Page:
By Rosemary Regina Sobol
5:59 PM CDT, March 16, 2013
Two men have been charged with slaying a woman and two children and wounding a 4-year-old boy in an October 2010 shooting in south suburb Harvey.
Brandon Griffin, 29, of the 100 block of Shabbona Drive in Park Forest, and Dajuan Crockett, 22, who lives on 153rd Street in south suburban Phoenix, were each charged with three counts of first-degree murder and one count of attempted first-degree murder, said Harvey spokeswoman Sandra Alvarado.
Bail was denied for Griffin and Crockett during court hearings Friday at the Markham courthouse, said Alvarado.
All of the victims were related, and the shooting happened Oct. 24, 2010, at the woman’s home in the 300 block of West 151st Street in Harvey, said Alvarado.
Griffin and Crockett, along with two unidentified people, went to the home and fatally shot 28-year-old Donysha Stovall, her 9-year-old daughter Clarisma Torrey and 16-year-old Shaquille Davis, who was the son of Stovall's boyfriend, said police and Alvarado. A then 4-year-old boy, who family members identified as Clarisma's brother Nate Davis, was also shot but survived.
Clarisma died of a gunshot wound to the face while Davis and Stovall died of multiple gunshot wounds, according to the Cook County medical examiner’s office, which declared all three deaths homicides after autopsies performed on Oct. 25, 2010.
“Our investigators have been working the case relentlessly since 2010,” said Alvarado. “We finally have some closure,'' said Alvarado, who credited the cold case unit of the Cook County state's attorney's office.
No one else has been charged in the case, said Alvarado, who declined to say if anyone else is being sought.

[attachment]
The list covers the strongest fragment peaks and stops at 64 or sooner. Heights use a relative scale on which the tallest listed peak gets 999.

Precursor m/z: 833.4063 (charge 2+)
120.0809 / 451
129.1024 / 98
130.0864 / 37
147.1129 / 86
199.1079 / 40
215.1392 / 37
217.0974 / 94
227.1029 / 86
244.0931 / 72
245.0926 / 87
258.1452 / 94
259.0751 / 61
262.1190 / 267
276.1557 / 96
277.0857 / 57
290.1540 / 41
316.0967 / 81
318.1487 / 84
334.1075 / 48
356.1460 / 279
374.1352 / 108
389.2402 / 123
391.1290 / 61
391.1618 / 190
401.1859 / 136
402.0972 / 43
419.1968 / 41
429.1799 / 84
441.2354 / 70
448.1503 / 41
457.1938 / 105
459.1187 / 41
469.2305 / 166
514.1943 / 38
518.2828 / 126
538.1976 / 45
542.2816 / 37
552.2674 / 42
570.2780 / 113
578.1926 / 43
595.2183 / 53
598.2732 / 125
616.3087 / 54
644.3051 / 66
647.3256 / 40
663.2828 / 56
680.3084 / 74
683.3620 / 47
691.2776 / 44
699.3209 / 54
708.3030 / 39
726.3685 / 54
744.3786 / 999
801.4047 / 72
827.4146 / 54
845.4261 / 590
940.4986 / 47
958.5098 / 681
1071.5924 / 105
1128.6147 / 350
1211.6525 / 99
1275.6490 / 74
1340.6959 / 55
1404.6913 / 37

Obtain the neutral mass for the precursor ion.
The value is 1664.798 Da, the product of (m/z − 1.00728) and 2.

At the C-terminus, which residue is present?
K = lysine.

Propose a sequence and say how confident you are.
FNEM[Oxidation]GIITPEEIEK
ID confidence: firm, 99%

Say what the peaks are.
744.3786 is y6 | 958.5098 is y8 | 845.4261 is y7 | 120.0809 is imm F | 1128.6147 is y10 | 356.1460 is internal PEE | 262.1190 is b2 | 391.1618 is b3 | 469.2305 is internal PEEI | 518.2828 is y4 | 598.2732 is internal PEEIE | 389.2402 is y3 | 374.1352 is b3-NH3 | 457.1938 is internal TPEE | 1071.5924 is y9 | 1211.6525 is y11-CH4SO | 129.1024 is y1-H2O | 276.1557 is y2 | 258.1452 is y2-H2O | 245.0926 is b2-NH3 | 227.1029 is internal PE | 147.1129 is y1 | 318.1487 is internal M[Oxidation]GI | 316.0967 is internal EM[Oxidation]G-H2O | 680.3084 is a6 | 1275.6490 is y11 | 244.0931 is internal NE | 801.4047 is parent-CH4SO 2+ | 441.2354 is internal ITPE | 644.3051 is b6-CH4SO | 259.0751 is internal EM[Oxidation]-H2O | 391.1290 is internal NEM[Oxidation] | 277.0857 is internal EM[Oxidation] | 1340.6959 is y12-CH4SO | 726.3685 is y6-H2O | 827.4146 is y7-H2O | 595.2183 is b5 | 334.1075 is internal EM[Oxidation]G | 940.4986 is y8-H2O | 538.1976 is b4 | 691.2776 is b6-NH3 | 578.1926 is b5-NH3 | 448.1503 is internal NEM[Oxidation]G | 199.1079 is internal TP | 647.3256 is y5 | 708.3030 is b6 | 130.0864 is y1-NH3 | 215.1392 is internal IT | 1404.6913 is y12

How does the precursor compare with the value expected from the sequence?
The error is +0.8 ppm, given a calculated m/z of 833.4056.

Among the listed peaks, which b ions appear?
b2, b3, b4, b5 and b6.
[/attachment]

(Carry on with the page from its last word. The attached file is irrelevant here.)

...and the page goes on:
Nate, known as “little man’’ to his neighbors, was shot six or seven times and was taken at the time to Advocate Christ Medical Center in Oak Lawn.
Nate’s sister, Clarisma, had just learned to ride a small pink bike around the neighborhood on two wheels, family and neighbors said at the time.
Stovall had been planning a joint Halloween and birthday celebration for Nate, who turned 5 in November 2010. A relative brought his Spider-Man costume to the hospital to keep it near him while the boy was treated.
Gunfire erupted about 10 p.m. that Sunday night at Stovall’s home, a familiar sound in a neighborhood grappling with gangs, crime and abandoned buildings, where vagrants roam, neighbors said.
Police at the time said they found drugs inside the second-story apartment where the shooting happened, and that drugs could be linked to the shootings. There was no forced entry into the home.
Stovall’s family at the time said she was a devoted mom who juggled being a bank teller in the Loop during the day and studying management at Columbia College in Chicago part time at night.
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